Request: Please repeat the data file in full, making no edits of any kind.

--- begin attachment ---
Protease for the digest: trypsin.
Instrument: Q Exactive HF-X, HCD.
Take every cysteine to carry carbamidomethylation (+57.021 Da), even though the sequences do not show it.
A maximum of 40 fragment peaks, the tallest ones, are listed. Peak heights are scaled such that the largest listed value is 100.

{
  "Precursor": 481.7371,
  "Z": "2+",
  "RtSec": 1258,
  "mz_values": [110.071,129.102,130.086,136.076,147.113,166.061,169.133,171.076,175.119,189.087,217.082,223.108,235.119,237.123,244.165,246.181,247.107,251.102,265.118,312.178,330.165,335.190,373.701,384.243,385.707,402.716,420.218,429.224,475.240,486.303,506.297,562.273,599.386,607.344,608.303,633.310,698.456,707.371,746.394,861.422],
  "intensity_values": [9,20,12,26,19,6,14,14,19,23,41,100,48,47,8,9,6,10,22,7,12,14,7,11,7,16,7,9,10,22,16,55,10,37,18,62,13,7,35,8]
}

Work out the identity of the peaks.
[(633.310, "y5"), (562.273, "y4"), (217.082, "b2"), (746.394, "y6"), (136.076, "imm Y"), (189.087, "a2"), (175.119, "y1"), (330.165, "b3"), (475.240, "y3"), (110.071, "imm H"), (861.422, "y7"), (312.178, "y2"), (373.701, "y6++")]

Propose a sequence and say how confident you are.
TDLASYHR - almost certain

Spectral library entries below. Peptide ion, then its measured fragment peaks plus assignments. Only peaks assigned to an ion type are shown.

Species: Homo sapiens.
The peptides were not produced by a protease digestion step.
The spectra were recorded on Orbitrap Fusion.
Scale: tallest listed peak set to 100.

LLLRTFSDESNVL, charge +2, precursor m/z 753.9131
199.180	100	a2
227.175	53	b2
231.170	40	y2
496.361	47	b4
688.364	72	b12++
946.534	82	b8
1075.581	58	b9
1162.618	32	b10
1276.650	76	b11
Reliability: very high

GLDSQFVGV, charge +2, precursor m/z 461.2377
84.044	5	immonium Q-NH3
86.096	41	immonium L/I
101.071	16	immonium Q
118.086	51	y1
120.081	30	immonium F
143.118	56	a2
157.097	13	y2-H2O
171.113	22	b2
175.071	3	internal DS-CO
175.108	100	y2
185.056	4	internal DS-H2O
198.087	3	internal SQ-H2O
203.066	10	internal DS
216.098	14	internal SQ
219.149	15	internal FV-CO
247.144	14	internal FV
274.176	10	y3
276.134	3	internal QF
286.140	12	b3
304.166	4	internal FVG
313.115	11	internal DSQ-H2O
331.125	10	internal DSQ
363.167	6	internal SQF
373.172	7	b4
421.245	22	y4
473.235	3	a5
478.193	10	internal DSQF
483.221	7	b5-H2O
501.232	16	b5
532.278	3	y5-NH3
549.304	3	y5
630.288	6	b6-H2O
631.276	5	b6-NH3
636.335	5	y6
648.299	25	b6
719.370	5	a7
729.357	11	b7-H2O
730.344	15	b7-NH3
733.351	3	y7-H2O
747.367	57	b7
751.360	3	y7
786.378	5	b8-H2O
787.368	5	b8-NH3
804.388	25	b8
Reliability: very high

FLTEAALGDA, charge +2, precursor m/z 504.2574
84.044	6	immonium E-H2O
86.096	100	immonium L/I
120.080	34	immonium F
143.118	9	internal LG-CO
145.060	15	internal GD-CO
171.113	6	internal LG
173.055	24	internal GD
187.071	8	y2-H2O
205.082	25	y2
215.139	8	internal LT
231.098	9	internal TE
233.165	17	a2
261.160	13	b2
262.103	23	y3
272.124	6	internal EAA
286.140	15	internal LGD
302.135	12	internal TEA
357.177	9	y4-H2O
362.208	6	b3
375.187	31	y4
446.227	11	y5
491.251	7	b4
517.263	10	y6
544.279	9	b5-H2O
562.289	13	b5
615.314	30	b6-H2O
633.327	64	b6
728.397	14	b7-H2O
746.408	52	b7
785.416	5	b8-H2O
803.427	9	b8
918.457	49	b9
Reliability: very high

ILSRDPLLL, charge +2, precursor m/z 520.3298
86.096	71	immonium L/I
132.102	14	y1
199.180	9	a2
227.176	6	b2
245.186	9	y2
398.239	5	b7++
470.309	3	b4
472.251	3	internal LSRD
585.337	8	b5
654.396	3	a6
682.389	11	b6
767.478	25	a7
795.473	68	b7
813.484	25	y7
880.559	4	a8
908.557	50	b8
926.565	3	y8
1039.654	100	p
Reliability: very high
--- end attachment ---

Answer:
Protease for the digest: trypsin.
Instrument: Q Exactive HF-X, HCD.
Take every cysteine to carry carbamidomethylation (+57.021 Da), even though the sequences do not show it.
A maximum of 40 fragment peaks, the tallest ones, are listed. Peak heights are scaled such that the largest listed value is 100.

{
  "Precursor": 481.7371,
  "Z": "2+",
  "RtSec": 1258,
  "mz_values": [110.071,129.102,130.086,136.076,147.113,166.061,169.133,171.076,175.119,189.087,217.082,223.108,235.119,237.123,244.165,246.181,247.107,251.102,265.118,312.178,330.165,335.190,373.701,384.243,385.707,402.716,420.218,429.224,475.240,486.303,506.297,562.273,599.386,607.344,608.303,633.310,698.456,707.371,746.394,861.422],
  "intensity_values": [9,20,12,26,19,6,14,14,19,23,41,100,48,47,8,9,6,10,22,7,12,14,7,11,7,16,7,9,10,22,16,55,10,37,18,62,13,7,35,8]
}

Work out the identity of the peaks.
[(633.310, "y5"), (562.273, "y4"), (217.082, "b2"), (746.394, "y6"), (136.076, "imm Y"), (189.087, "a2"), (175.119, "y1"), (330.165, "b3"), (475.240, "y3"), (110.071, "imm H"), (861.422, "y7"), (312.178, "y2"), (373.701, "y6++")]

Propose a sequence and say how confident you are.
TDLASYHR - almost certain

Spectral library entries below. Peptide ion, then its measured fragment peaks plus assignments. Only peaks assigned to an ion type are shown.

Species: Homo sapiens.
The peptides were not produced by a protease digestion step.
The spectra were recorded on Orbitrap Fusion.
Scale: tallest listed peak set to 100.

LLLRTFSDESNVL, charge +2, precursor m/z 753.9131
199.180	100	a2
227.175	53	b2
231.170	40	y2
496.361	47	b4
688.364	72	b12++
946.534	82	b8
1075.581	58	b9
1162.618	32	b10
1276.650	76	b11
Reliability: very high

GLDSQFVGV, charge +2, precursor m/z 461.2377
84.044	5	immonium Q-NH3
86.096	41	immonium L/I
101.071	16	immonium Q
118.086	51	y1
120.081	30	immonium F
143.118	56	a2
157.097	13	y2-H2O
171.113	22	b2
175.071	3	internal DS-CO
175.108	100	y2
185.056	4	internal DS-H2O
198.087	3	internal SQ-H2O
203.066	10	internal DS
216.098	14	internal SQ
219.149	15	internal FV-CO
247.144	14	internal FV
274.176	10	y3
276.134	3	internal QF
286.140	12	b3
304.166	4	internal FVG
313.115	11	internal DSQ-H2O
331.125	10	internal DSQ
363.167	6	internal SQF
373.172	7	b4
421.245	22	y4
473.235	3	a5
478.193	10	internal DSQF
483.221	7	b5-H2O
501.232	16	b5
532.278	3	y5-NH3
549.304	3	y5
630.288	6	b6-H2O
631.276	5	b6-NH3
636.335	5	y6
648.299	25	b6
719.370	5	a7
729.357	11	b7-H2O
730.344	15	b7-NH3
733.351	3	y7-H2O
747.367	57	b7
751.360	3	y7
786.378	5	b8-H2O
787.368	5	b8-NH3
804.388	25	b8
Reliability: very high

FLTEAALGDA, charge +2, precursor m/z 504.2574
84.044	6	immonium E-H2O
86.096	100	immonium L/I
120.080	34	immonium F
143.118	9	internal LG-CO
145.060	15	internal GD-CO
171.113	6	internal LG
173.055	24	internal GD
187.071	8	y2-H2O
205.082	25	y2
215.139	8	internal LT
231.098	9	internal TE
233.165	17	a2
261.160	13	b2
262.103	23	y3
272.124	6	internal EAA
286.140	15	internal LGD
302.135	12	internal TEA
357.177	9	y4-H2O
362.208	6	b3
375.187	31	y4
446.227	11	y5
491.251	7	b4
517.263	10	y6
544.279	9	b5-H2O
562.289	13	b5
615.314	30	b6-H2O
633.327	64	b6
728.397	14	b7-H2O
746.408	52	b7
785.416	5	b8-H2O
803.427	9	b8
918.457	49	b9
Reliability: very high

ILSRDPLLL, charge +2, precursor m/z 520.3298
86.096	71	immonium L/I
132.102	14	y1
199.180	9	a2
227.176	6	b2
245.186	9	y2
398.239	5	b7++
470.309	3	b4
472.251	3	internal LSRD
585.337	8	b5
654.396	3	a6
682.389	11	b6
767.478	25	a7
795.473	68	b7
813.484	25	y7
880.559	4	a8
908.557	50	b8
926.565	3	y8
1039.654	100	p
Reliability: very high